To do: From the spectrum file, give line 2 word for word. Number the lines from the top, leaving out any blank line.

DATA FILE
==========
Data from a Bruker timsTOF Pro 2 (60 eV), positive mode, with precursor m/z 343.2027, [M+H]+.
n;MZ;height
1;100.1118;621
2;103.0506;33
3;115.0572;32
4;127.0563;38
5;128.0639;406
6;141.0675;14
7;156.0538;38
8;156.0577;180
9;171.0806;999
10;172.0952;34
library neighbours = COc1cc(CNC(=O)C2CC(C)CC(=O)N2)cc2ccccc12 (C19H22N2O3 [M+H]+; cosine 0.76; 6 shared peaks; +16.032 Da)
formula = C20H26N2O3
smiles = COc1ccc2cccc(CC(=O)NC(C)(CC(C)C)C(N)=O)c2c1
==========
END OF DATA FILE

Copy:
n;MZ;height